12 November 2011

PSC chairperson wants nothing from Bersih...

NONEThe Coalition for Clean and Fair Elections (Bersih 2.0) steering committee members were not allowed to make submissions today under the coalition's name to the parliamentary select committee for electoral reform.

Instead, committee chairperson and Minister for Science, Technology and Innovation Maximus Ongkili (right) insisted that representatives not speak as individuals and "not on behalf of Bersih, but can reflect its views".

He had repeatedly stressed this when the five members, including chairperson Ambiga Sreenevesan and steering committee member Maria Chin Abdullah (photo below), said that they were speaking for the banned coalition.

The minister was also questioned by committee member Azmin Ali (PKR-Gombak) for apparent double standards as he had yesterday allowed unregistered Human Rights Party to present their views in its name.

"This is a matter of consistency - you said Bersih 2.0 cannot be allowed as it is unregistered, although it is made up of about 60 registered NGOs," Azmin said.

NONEOngkili, who had initially asked the coalition's 96-page memorandum be amended to have the title Bersih 2.0 removed from its cover sheet, however, allowed almost two hours for all five representatives to present their views.

"You can register me, whatever way you want but I am here to represent Bersih," Ambiga said referring to the memorandum.

"Arguing on these semantics won't help either of us... You can scratch out the word Bersih 2.0 or tear out the cover sheet."

Speaking to reporters later, the Kota Marudu MP denied he was not "fearful" of Bersih, and claimed that he did not practice double standards.

"HRP was allowed as it came as a pro-tem committee, while Bersih 2.0 is a coalition," he said, noting that he was very generous with the time provided.

Bersihs'key demands

Among others, the five Bersih leaders who donned yellow articles of clothing, called for:

  • Automatic registration, arguing that it does not require a change in the federal constitution.
  • Automatic removal of voters who have died from the electoral roll, and for the roll to be cleaned up before the next general election. Bersih 2.0 claims that they found about 1,000 people who had died still on the roll.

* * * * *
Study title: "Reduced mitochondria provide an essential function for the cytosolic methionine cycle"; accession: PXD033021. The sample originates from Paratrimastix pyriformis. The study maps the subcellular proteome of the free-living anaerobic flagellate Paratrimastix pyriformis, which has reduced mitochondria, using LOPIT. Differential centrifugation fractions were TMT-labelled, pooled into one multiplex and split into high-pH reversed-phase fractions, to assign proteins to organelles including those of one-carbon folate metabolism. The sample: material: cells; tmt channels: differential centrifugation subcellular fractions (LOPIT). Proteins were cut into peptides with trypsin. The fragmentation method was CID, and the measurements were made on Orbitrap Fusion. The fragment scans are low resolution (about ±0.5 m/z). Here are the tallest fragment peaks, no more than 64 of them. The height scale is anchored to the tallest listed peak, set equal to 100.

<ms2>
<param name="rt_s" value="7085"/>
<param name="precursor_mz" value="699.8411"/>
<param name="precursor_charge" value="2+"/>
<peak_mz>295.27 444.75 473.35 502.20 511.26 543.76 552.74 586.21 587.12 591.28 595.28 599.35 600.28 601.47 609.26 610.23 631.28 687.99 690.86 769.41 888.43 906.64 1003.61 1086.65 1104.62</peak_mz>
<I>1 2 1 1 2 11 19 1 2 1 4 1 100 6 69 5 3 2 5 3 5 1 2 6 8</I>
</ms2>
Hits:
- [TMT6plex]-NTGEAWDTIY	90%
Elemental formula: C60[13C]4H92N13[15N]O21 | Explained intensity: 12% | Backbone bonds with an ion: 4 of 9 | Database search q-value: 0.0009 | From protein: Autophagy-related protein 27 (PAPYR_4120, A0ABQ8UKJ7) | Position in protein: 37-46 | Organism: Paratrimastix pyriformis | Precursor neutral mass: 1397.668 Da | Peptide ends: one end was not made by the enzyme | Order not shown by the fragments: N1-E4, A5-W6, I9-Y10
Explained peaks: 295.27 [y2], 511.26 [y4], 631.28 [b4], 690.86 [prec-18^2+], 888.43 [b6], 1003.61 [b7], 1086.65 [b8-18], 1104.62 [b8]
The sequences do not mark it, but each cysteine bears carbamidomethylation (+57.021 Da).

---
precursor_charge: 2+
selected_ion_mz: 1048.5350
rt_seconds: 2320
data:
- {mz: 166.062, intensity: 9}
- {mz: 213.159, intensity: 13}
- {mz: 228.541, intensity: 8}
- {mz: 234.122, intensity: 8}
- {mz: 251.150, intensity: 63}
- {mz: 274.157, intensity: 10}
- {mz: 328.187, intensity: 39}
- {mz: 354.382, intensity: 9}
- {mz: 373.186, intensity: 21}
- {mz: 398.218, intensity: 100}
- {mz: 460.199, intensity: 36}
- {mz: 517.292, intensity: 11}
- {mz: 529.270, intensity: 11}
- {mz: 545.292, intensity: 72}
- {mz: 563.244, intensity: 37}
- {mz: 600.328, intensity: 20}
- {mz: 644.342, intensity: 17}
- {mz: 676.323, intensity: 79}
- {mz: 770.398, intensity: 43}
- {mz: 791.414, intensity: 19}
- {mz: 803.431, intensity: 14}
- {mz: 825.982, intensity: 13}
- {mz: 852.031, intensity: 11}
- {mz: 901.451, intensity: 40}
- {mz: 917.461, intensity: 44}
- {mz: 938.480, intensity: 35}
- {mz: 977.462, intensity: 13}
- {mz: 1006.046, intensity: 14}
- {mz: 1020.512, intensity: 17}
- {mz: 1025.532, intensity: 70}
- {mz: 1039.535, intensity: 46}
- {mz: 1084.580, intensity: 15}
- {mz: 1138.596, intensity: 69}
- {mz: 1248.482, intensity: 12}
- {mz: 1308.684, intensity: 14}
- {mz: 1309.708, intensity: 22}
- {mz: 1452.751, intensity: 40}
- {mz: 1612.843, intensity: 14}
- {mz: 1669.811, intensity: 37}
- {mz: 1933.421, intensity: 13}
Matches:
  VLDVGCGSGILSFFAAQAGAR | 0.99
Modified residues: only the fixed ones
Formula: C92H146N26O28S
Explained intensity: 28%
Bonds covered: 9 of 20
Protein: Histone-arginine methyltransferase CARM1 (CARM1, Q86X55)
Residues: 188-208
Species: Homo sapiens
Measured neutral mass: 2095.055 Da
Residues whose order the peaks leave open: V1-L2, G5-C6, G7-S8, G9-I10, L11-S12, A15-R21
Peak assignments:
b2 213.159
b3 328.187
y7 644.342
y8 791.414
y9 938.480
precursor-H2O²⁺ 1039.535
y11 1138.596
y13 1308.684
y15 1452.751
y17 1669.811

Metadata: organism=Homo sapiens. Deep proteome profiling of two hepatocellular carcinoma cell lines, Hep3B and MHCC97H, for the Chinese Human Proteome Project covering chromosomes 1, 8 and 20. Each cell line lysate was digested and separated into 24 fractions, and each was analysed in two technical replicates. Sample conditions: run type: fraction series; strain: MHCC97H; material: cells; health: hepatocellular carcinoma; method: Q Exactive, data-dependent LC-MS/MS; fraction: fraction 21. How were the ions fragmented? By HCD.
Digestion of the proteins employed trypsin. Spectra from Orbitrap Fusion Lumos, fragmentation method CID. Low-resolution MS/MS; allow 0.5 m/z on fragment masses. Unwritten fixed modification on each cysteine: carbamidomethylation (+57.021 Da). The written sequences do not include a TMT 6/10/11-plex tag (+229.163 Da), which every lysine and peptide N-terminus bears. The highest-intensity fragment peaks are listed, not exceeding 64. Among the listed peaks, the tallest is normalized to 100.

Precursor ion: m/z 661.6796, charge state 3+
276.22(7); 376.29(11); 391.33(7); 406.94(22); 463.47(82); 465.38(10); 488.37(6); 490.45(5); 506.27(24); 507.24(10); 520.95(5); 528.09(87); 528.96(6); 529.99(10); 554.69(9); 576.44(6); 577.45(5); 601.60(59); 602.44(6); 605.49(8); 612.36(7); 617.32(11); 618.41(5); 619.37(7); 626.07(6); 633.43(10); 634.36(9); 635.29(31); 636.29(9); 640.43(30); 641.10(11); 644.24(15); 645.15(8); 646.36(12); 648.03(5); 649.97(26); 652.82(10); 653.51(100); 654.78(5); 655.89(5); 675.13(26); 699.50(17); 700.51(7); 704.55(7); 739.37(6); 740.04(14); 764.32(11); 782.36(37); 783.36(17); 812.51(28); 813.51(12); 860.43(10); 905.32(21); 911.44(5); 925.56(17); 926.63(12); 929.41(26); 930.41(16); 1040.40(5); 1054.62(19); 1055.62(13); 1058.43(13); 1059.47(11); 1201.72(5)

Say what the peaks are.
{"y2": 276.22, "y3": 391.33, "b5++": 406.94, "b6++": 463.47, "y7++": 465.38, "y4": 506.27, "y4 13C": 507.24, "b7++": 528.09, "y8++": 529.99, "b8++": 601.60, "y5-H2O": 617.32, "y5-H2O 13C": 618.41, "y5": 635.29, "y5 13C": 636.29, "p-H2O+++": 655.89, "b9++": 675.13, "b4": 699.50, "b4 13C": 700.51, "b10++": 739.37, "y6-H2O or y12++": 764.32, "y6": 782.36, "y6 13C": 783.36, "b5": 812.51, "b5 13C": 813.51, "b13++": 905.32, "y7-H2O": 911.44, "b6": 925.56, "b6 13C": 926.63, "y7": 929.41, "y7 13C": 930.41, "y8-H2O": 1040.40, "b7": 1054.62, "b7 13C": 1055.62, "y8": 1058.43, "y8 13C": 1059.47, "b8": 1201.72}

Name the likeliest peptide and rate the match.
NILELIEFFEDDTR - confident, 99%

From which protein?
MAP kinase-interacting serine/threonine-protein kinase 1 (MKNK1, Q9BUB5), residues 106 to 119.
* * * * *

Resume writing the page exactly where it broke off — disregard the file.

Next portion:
• Those who register as voters to be included into the roll sooner than the present six months if there is no objection.
  • Absentee voting for Malaysians overseas and those who are 250km away from their constituency on polling day, while postal votes are to be allowed only for Malaysians overseas who live far from the Malaysian High Commission in their respective countries.
  • Constituencies should not cross boundaries of local authority and should not arbitrarily combine local communities and their borders should not arbitrarily partition local communities or cut across them.
  • The EC be empowered to penalise those who engage in vote buying and other election offences.
  • A 21-day campaign period.
Bersih 2.0 also called for a royal commission of inquiry on claims that foreigners are given citizenship in return for votes.

Like PAS Youth, which addressed the nine-person panel later today, it said that those who received citizenship in such alleged schemes would not want to risk their safety and citizenship unless they are protected under a royal commission.

Quoting National Registration Department statistics, committee member Anthony Loke (DAP-Rasah) said that 6,648 Indonesians were naturalised as Malaysian citizens in 2010, a jump from 1,654 the year before, and a huge leap from only 69 in 2005.

Speaking to reporters later, Ambiga said that Bersih needed at least another hour to present its findings. The two-day public hearing in Kuala Lumpur ended today.

However, Bersih leaders will be present at the other public hearings to continue pressing their case.

The PSC will hold hearings in Kota Kinabalu on Nov 25 and 26, Kuching on Dec 8 and 9, Penang on Dec 15 and 16, Kota Bharu on Jan 7 and 8 and Johor Bahru on Jan 12 and 13.

Wakil BERSIH tak diiktiraf PSC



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